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Editorial Your Rights Online

Doctorow On Copyright Reform & Culture 243

super-papa sends us to Locus Magazine for an article by Cory Doctorow discussing the conflicts between copyright law and modern culture, and arguing against the perception that copying media is still unusual. Quoting: "Copyright law valorizes copying as a rare and noteworthy event. On the Internet, copying is automatic, massive, instantaneous, free, and constant. Clip a Dilbert cartoon and stick it on your office door and you're not violating copyright. Take a picture of your office door and put it on your homepage so that the same co-workers can see it, and you've violated copyright law, and since copyright law treats copying as such a rarified activity, it assesses penalties that run to the hundreds of thousands of dollars for each act of infringement. There's a word for all the stuff we do with creative works — all the conversing, retelling, singing, acting out, drawing, and thinking: we call it culture."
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Doctorow On Copyright Reform & Culture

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  • Re:BRAVO! (Score:3, Informative)

    by jlarocco ( 851450 ) on Friday November 07, 2008 @11:42PM (#25685001) Homepage

    With copyright out of the way, it might not take $50 million to make a "blockbuster" movie.

    How do you figure? Are actors going to start working for free? Will the camera and lighting equipment stop being so expensive? Are the racks and racks of servers they use to generate the CGI going to just appear out nowhere? Are the CGI guys going to start donating their time? Are they going to magically "duplicate" the props, instead of renting or buying them?

    Without copyright they might have an easier time picking the sound track, but very rarely is that a large percentage of the budget.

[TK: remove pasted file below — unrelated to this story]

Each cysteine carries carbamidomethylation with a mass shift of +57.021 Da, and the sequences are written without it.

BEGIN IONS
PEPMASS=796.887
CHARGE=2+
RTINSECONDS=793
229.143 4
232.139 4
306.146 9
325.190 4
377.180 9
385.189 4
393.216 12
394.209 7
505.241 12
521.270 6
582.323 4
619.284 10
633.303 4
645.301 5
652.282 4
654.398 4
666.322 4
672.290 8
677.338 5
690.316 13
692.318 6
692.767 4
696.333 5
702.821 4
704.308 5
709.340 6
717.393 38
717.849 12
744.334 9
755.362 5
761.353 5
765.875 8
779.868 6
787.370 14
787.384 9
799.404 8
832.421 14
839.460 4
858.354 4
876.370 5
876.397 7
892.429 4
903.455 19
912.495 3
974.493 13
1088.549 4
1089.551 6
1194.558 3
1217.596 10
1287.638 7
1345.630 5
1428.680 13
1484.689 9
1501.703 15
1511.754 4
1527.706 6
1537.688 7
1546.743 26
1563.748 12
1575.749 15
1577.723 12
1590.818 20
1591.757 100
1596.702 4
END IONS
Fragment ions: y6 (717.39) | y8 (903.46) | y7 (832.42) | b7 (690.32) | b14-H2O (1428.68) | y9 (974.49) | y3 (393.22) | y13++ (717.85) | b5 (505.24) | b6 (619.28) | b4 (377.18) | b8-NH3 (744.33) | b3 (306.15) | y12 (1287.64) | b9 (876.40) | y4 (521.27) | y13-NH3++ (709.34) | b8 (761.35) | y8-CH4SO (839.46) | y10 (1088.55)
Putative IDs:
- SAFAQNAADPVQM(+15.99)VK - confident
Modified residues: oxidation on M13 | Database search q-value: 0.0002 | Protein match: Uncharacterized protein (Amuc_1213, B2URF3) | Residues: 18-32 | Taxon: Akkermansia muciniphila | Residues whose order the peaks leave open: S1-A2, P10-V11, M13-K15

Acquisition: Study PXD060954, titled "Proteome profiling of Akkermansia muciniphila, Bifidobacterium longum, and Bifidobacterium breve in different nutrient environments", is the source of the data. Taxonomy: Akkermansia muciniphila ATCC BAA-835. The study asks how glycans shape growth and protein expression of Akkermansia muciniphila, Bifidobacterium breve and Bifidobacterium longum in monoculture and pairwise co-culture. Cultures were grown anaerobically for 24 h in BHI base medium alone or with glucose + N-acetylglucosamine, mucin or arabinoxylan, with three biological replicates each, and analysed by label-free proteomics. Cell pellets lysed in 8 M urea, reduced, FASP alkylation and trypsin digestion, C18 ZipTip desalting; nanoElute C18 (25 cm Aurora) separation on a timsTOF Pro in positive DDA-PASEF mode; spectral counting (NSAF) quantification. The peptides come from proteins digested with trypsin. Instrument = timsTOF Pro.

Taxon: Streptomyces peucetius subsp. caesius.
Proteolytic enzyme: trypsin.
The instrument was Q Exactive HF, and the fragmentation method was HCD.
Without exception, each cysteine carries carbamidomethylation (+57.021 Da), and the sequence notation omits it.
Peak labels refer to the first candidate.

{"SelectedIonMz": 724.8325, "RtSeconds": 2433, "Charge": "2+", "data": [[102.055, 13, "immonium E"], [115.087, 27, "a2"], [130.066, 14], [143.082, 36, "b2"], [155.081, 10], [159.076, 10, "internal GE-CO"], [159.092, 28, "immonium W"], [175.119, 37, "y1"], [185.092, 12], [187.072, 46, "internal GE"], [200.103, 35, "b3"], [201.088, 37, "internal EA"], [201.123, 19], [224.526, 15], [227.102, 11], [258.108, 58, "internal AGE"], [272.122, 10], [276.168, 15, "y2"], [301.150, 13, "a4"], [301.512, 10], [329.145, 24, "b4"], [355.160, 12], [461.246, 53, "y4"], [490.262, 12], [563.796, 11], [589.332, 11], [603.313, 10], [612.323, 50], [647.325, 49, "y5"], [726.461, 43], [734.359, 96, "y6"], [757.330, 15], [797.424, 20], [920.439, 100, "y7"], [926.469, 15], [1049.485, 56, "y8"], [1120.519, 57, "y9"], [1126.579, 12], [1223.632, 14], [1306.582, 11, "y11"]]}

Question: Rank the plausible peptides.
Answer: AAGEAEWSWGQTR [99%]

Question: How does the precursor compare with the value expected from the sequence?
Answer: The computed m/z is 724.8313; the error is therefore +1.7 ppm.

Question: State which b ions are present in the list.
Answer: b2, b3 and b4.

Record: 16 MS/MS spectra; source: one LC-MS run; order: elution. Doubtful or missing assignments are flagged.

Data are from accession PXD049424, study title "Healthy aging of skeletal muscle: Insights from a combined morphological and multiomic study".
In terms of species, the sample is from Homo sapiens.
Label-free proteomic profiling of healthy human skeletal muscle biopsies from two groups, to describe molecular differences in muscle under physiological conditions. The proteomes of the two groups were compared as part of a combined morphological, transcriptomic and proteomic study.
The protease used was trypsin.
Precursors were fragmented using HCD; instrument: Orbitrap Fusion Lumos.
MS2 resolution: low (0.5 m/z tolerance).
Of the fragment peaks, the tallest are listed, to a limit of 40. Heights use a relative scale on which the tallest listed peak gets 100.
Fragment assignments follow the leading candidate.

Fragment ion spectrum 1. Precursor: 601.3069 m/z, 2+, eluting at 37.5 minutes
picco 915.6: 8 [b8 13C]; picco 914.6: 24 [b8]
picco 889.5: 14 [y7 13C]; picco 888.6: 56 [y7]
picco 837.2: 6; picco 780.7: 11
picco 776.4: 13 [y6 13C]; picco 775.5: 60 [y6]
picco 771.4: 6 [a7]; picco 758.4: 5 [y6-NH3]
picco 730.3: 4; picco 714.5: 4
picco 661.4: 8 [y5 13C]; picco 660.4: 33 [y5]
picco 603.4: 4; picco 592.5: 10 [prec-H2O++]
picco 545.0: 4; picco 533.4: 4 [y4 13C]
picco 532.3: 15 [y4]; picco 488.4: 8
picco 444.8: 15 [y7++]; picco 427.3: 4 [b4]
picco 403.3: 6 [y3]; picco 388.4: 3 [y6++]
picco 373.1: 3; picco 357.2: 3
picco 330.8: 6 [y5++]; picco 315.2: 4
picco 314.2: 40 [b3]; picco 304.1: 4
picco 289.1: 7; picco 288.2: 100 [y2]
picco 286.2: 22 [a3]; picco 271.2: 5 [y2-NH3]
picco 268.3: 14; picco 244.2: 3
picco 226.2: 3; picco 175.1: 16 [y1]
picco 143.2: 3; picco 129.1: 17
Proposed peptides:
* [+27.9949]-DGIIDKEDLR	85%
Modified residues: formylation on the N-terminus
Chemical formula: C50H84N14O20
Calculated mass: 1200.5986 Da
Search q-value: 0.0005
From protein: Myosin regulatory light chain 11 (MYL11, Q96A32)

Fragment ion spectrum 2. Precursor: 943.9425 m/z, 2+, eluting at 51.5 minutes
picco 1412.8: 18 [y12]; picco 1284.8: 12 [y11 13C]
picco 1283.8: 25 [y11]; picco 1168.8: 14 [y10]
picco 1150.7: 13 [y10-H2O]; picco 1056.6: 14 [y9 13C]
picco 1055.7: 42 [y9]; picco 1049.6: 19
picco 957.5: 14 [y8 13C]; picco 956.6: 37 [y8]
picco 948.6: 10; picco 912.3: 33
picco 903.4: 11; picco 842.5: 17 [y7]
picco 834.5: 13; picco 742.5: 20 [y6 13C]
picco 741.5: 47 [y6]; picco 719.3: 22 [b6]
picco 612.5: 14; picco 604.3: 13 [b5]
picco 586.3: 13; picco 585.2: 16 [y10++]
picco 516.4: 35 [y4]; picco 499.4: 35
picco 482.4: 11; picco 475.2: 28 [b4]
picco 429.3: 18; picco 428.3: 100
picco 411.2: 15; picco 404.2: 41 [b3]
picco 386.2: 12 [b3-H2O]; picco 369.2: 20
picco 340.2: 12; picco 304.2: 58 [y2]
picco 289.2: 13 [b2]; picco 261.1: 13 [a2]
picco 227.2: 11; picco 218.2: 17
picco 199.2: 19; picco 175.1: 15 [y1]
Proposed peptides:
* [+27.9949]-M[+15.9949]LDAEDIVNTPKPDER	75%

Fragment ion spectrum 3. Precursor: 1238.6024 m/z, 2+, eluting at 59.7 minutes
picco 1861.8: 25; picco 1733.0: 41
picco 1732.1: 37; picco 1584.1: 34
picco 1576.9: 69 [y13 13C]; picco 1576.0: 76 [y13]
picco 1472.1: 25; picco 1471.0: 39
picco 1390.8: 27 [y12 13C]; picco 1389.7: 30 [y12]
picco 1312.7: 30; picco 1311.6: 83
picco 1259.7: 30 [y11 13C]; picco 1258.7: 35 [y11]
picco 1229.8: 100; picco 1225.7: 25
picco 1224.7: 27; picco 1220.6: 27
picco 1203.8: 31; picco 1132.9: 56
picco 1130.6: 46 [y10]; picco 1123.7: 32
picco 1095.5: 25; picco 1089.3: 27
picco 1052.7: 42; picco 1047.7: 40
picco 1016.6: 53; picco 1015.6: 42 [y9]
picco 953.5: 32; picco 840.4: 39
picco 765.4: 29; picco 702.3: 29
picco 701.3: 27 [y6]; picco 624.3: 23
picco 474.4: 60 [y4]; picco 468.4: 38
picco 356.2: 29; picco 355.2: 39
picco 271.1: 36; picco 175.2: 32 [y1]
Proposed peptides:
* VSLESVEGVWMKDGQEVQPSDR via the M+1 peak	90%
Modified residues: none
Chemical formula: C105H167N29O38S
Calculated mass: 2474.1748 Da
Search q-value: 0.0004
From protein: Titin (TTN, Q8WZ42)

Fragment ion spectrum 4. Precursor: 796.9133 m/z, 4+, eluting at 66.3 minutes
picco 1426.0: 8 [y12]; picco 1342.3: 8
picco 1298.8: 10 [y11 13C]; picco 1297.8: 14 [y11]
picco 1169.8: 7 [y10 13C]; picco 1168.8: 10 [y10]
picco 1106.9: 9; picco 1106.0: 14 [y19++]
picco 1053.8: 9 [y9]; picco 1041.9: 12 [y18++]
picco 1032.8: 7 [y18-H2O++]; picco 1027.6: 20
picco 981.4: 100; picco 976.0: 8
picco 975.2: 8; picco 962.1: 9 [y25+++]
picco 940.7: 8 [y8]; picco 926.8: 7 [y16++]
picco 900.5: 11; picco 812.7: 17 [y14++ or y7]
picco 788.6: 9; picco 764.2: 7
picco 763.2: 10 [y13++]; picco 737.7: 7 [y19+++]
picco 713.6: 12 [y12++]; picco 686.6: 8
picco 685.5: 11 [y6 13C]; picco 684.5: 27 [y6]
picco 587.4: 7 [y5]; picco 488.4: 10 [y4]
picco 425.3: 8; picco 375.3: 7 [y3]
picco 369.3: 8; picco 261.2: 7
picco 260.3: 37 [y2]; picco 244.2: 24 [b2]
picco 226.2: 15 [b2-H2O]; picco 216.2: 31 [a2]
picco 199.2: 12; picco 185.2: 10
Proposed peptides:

If there was no copyright law nobody would sell VHS/DVD/BluRay because it would be impossible to make money from them.

  • Re:BRAVO! (Score:3, Informative)

    by Artifakt ( 700173 ) on Saturday November 08, 2008 @12:02AM (#25685141)

    "who can't act to save William Shatner's life"

    That's not can't, it's won't. The only line I ever had in a film was "Rodger, We just want.. yer Brainzzzz!", but for Shatner, I could have flubbed the take.

    (Yes, I've played a zombie, in a 70's indy film that actually got released, although I don't think it ever made back its costs.).

  • Don't be silly (Score:3, Informative)

    by Nick Ives ( 317 ) on Saturday November 08, 2008 @12:20AM (#25685267)

    Seriously. Those recordings of classical music are copyrighted in exactly the same way as recordings of pop music are! It's only the copyright on the composition that's run out.

    You wouldn't get a symphony orchestra putting out CDs if we didn't have copyright. The only way for them to make money would be live performances which would mean they would only put out recordings insofar as they drove people to turn up at live events, it'd just be advertisements.

  • by aussie_a ( 778472 ) on Saturday November 08, 2008 @12:53AM (#25685409) Journal

    If we had a world without copyright, then you could say goodbye to mass media as we know it. All the book companies would dry up tomorrow. As would the music studios and the movie companies.